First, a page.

The Pentagon’s 106-page report also focuses on China’s apparent plans to deploy rockets able to deliver nuclear warheads to the western Pacific. The report’s authors estimate that Beijing spent a whopping $180 billion on its defense in 2016 alone, and that figure appeared to be much higher than the Chinese government’s officially-stated figure of $144.3 billion. That makes Beijing the second-biggest defense spender after the U.S., though the Chinese already have the world’s biggest military, according to multiple estimations from military experts.

Chinese President Xi Jinping has ordered a massive modernization of the People’s Liberation Army, focusing the country’s military buildup on protecting its interests in the disputed South China Sea. President Xi also ordered the development of a domestic aircraft carrier in a bid to have two carriers total in the Chinese army.

The Pentagon report also has worrying information about China’s nuclear plans, as the country is said to be working on the Dongfeng-26 intermediate-range ballistic missile (IRBM), which is capable of carrying out nuclear precision strikes and conventional strikes against targets in the western Pacific Ocean.

Russia and China’s “enormous” joint military events 2017-2020

It makes the Americans no less worried that Beijing is enjoying a growing friendship with Russia. At a recent meeting between Russian Defense Minister Sergey Shoigu and his Chinese counterpart in Kazakhstan, the two nations agreed to hold “enormous” and “important” joint military events between now and 2020.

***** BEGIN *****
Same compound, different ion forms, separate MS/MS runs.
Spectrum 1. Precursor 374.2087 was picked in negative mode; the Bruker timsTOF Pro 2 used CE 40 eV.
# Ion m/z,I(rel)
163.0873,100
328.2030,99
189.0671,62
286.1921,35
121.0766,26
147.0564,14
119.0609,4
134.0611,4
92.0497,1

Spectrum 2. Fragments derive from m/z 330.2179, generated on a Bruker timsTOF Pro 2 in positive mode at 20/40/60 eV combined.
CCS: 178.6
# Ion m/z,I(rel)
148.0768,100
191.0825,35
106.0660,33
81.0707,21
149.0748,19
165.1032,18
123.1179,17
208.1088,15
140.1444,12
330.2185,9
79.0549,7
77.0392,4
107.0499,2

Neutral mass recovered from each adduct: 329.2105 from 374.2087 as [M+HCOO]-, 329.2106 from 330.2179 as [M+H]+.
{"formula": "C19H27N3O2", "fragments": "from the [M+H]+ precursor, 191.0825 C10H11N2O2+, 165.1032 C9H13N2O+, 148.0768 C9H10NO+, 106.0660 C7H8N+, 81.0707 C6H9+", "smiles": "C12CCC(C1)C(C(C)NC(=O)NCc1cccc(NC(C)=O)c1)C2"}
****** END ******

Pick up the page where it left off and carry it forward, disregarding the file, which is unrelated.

When addressing reporters after the meeting, Shoigu and Chinese General Chang Wanquan said they agreed to a military “roadmap” for the years 2017 to 2020. The plans to step up their military cooperation comes nearly a year after Russia and China carried out naval drills in the disputed South China Sea, the exercise that was met with severe criticism from China’s neighbors with territorial claims on the disputed area.

Moscow and Beijing have been enjoying an increasingly warming military relationship lately, as in addition to warming up to Beijing, Russia has also cozied up to its biggest regional ally Pakistan. The construction of military bases in Pakistan would further strengthen the Russia-China military partnership and create the possibility of a China-Russia-Pakistan superpower triangle.